I realize these techniques may seem a little ridiculous, but I can assure you they work quite well. After a few review sessions, you won’t even need to remember the story anymore because the word will have entered your long-term memory, which gives you almost immediate access to the information.
How to Memorize? Deconstruct Words to Aid Memorization
Another interesting and effective method is to “deconstruct” the structure of a word to make it easier to memorize. Some Spanish words are similar to English words. These similar or related words—or even true cognates—are common, so there are many Spanish words that you can deconstruct to find the root.
Take the Spanish word banco, for example. Instead of making up a silly story, I can deconstruct the word and notice that it resembles the English word bank, which is in fact its English equivalent. If you don’t want to make up a story involving Antonio Banderas to memorize the Spanish word la bandera (meaning flag), you can deconstruct the word bandera and see that is composed of the word band. You will notice that flags in the Middle Ages consisted of a band or strip of fabric:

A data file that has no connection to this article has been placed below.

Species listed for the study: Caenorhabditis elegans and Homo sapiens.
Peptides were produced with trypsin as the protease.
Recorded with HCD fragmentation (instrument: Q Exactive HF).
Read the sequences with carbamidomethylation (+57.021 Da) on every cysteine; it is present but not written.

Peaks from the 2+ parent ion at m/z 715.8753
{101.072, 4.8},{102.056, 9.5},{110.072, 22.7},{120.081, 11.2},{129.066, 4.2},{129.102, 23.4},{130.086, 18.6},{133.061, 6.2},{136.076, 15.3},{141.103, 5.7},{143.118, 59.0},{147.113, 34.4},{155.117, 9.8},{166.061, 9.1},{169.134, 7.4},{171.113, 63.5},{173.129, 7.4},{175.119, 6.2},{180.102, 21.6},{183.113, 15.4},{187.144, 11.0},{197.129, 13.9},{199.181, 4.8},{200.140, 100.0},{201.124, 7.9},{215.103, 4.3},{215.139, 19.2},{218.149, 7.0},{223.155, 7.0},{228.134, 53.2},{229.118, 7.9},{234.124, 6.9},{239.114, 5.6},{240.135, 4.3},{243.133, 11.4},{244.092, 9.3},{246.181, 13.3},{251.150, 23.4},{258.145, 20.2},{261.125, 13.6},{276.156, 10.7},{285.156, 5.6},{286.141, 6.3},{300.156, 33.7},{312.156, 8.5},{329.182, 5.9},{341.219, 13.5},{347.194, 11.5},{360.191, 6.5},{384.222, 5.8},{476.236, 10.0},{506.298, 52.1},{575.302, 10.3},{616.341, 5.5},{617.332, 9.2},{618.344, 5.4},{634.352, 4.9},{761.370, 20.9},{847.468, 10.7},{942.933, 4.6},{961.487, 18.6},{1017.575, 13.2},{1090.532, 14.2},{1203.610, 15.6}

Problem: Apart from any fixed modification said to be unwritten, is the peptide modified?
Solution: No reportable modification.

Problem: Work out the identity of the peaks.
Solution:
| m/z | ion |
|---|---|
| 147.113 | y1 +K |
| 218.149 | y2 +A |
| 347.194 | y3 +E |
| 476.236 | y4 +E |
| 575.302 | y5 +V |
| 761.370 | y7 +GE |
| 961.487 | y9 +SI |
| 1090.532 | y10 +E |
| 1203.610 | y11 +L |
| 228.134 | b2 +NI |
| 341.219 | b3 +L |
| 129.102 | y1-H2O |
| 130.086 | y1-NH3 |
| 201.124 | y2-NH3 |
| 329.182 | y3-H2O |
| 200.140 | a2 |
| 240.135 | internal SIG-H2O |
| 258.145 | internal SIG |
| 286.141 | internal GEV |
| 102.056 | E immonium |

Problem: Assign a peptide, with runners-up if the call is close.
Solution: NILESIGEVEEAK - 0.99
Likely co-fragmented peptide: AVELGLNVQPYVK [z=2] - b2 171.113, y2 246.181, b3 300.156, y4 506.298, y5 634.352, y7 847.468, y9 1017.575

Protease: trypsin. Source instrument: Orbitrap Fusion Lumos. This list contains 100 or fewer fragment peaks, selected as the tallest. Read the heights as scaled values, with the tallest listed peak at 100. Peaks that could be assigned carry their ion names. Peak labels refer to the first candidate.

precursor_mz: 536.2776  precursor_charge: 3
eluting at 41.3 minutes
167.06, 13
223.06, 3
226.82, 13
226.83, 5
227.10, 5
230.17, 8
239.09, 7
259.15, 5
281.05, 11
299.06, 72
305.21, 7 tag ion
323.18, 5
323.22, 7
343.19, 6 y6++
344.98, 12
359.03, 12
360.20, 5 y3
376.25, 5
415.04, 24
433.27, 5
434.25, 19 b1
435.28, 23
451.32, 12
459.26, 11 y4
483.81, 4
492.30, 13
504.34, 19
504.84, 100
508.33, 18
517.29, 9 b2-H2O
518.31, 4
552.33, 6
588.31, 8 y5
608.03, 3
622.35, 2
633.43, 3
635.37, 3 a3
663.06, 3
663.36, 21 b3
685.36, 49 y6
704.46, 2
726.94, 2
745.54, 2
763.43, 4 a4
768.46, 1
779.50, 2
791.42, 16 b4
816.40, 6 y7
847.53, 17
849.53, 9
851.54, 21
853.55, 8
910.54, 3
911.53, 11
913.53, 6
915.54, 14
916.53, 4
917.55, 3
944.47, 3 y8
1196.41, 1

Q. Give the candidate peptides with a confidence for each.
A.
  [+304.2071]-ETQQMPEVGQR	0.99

As you can see, you don’t have to study Latin or Linguistics to see the similarities between English and Spanish. Don’t worry about what a linguist would think of your word deconstruction. What’s important is that it helps you when you’re looking at how to memorize the word.
Don’t forget that MosaLingua works both your auditory memory by playing you the audio pronunciation of each word and your visual memory by showing you the written form of the word and providing images (for the dialogue flashcards). The dialogues also incorporate context, which aids memorization as well.
Luca talks about these techniques and others in his video about making vocab stick. Watch it here or on YouTube:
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If you know any other techniques for memorizing a tough word, feel free to tell us about them in a comment. That’s what they are there for!
By the way, do you still remember how to say to steal or flag in Spanish? 😉